Anne Hathaway, awareness, Becoming Jane, beta readers, characters, cliche, copy edit, critical analysis, critique, drafts, editing, editorial team, GMC, goals, hooks, immersive, magic, manuscript, motivation conflicts, Muse, narratice, objectivity, outline, passive voice, POV, publishing, Self-critique, stakes, story logic, telegraphing, twists, writerly checklist, writing
Having a group of beta readers and an editorial team is ideal for polishing a work before publication, especially considering it takes 1-2 years to get a manuscript ready for print, not including the year(s) that go in before it’s even sold. Always,my books are a team effort, especially the collaborations. But even though writerly insights com from such critique and review, I also aim to continually develop Self-critical capabilities, and that means building specific skills through practice.
This takes objectivity and awareness, a kind of stepping aside and walking around the work to see it from a new perspective. One of the most valuable ways to support this ‘walking around the work’ is the ‘crit-checklist.’ Below is my current version. It’s what works best for me.
Crit-Checklist for the Amassia Series
1) Is my Muse on board? Create the space by showing up through a daily writing practice
2) Does the story have legs? Original AND marketable ideas and characters?
3) Impactful beginning and ending, hooks, twists and Macs (magics)
4) Are the characters real? Check each GMC – goals, motivations, conflicts.
5) Is the world immersive? No incongruent events/characters?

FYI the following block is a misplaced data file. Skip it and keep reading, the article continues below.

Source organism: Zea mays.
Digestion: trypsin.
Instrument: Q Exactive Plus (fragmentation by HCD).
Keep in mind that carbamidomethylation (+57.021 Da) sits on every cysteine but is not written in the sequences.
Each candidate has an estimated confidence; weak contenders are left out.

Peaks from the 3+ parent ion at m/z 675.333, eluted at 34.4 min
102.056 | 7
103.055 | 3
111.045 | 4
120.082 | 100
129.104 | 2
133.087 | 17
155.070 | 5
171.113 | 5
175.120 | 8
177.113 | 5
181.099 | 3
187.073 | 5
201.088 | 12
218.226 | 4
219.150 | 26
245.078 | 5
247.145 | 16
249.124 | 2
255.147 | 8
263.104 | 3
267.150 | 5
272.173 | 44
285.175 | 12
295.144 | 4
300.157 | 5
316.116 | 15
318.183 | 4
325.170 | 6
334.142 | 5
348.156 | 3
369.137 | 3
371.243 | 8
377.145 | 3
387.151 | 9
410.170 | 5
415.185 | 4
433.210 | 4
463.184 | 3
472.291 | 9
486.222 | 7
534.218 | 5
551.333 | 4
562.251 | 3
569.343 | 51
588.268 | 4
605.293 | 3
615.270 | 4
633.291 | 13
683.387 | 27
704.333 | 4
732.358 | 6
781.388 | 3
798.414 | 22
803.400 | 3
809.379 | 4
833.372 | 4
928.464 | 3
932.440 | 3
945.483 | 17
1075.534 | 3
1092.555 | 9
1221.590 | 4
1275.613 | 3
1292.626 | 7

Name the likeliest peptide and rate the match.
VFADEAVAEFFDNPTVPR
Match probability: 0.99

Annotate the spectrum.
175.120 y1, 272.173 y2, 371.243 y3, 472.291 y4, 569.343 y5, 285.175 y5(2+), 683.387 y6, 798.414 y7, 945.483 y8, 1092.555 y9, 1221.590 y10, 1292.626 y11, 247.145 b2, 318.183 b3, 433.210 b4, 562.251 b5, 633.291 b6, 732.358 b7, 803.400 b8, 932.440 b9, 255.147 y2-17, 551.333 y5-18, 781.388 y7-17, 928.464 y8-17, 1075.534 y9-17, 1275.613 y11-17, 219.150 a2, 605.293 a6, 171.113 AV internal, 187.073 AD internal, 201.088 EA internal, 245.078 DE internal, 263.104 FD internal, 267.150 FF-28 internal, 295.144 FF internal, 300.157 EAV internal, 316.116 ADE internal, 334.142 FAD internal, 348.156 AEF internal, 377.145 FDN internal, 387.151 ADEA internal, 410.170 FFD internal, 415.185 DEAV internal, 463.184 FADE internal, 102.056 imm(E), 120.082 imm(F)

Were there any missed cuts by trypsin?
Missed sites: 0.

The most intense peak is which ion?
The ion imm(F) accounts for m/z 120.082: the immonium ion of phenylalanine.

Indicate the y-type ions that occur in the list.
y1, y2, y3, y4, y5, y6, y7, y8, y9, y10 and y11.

6) 1st Draft – check pace, conflict, continuity, growth arcs, heart. Do we care?
7) 1st Draft Revisions – check structural logic and continuity for meaning
8) Create the Outline – re-check narrative flow, stakes, internal logic
9) 2nd Draft Revision – copy edit, tighten to word count and clean it up
- check passive voice
- adverbs and adjectives
- out of synch metaphors
- spelling, grammar
- POV consistency
- how can it matter more?
10) 3rd draft revisions – chapter by chapter and scene by scene evaluation
- begins with an impact?
- ends with a hook?
- page turner?
- any dead spots?
- proofread – proofread – proofread
11) Personal quirks:
- Am I telegraphing events before they happen?
- Is there TMI (too much information/exposition)?
- Are the characters GMC strong and believable?
- Are transitions fluid?
- Is the narrative free of cliche, been there done that, this-again feel?
Note: my preference is not to focus on spelling/grammar/outline until the story is down. Too much critique in the early, vulnerable, stages of writing can pinch off the creative flow, for me anyway. You?
I’d love to hear your approach. I know there are many published, working and emerging writers who drop into the 11th house. Tips? Experiences? Projects? What’s up?
For a growing list of posts on writing and publishing, links are here.
Namaste everyone, and happy writing!